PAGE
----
Glenn Hubbard: Not Far From a Carbon Tax


Thoma, tongue only slightly in cheek, wants Glenn Hubbard and Greg Mankiw

to duke it out on carbon taxes versus cap-and-trade:

Looks like it’s time for two former chairmen of the Council of Economic Advisers

for the Bush administration, Glenn Hubbard and Greg Mankiw, to settle this

tradable permit versus carbon taxes issue once and for all. I propose an Econoduel.

Mankiw versus Hubbard, whiteboards only, any theory goes, and you cannot be

saved by the end of period bell. We’ll need a referee, so I’ll suggest John

Whitehead at Environmental Economics as he seems relatively unbiased – he

doesn’t think

there’s much difference between the tradable permits and carbon taxes

and doesn’t really care which one we put into place, as long as we do something.

What neither Thoma nor Mankiw

picks up on, however, is that Hubbard’s

version of a cap-and-trade system is actually very far from optimal. He

does allow the auction of some unspecified portion of the carbon permits in

his (actually the NCEP’s) system, which allows Mankiw to consider it tantamount

to a carbon tax. But he also has a disastrous "safety valve" mechanism:

It is important that the NCEP proposal includes a "safety valve"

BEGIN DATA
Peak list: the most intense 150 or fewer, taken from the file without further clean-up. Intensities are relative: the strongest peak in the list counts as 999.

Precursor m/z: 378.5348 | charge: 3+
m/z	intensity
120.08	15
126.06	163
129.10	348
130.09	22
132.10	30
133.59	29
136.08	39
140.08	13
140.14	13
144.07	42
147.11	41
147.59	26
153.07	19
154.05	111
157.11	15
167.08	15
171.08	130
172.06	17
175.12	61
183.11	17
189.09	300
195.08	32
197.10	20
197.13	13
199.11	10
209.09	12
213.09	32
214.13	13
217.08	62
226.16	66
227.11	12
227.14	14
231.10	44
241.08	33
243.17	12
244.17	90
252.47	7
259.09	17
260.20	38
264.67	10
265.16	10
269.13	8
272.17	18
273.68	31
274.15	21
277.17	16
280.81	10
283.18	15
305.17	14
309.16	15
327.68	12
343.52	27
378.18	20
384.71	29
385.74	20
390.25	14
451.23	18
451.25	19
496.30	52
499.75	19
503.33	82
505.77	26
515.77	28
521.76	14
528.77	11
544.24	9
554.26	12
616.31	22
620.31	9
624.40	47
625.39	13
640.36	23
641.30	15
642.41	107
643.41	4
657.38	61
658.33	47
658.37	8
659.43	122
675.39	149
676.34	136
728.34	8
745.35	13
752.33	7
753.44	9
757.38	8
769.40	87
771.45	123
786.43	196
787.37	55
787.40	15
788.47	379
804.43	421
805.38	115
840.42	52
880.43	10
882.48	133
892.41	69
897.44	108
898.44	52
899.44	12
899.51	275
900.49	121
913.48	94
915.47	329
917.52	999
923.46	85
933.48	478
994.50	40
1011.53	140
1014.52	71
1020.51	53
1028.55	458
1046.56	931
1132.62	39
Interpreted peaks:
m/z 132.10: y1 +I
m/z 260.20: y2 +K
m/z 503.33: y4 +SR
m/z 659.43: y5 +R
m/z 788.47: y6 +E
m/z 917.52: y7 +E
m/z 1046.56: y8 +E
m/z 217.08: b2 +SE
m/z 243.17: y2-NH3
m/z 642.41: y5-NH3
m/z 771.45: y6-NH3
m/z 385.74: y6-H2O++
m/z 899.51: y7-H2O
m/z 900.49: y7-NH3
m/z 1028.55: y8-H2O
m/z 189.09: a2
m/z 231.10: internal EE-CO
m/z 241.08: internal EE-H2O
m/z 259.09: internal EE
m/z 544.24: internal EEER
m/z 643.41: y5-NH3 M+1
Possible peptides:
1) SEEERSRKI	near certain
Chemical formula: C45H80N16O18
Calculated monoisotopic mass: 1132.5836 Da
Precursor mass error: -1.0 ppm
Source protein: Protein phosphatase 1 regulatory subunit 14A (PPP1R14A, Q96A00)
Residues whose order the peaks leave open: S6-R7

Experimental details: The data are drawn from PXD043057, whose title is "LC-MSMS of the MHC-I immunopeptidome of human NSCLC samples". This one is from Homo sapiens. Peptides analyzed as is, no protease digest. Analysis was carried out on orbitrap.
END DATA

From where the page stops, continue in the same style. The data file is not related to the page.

mechanism — an upper boundary on the price of tradable permits that limits

the cost of the program to the businesses and individuals. In particular,

the proposed program would not raise the cost of gasoline more than 7%, electricity

10%, and natural gas 8% beyond the amount that would otherwise arise over

the next 20 years.

This defeats the purpose of a cap-and-trade system, which is to cap carbon

emissions. It also guarantees that no one will ever invest in more expensive

forms of reducing carbon emissions, since the government will commit to printing

more permits instead — and those permits would cost much less.

In this sense, Mankiw and Whitehead are right: a cap-and-trade system a

la Hubbard is indeed more or less the same thing as a carbon tax. Rather

than an Econoduel, what we need is a serious examination of whether, in reality,

a carbon tax will achieve the main thing being asked of it: a substantial decrease

in carbon emissions. Unless and until we’re reasonablly sure that it will, it’s

a much better idea to go with a cap-and-trade approach.

This entry was posted in climate change. Bookmark the permalink.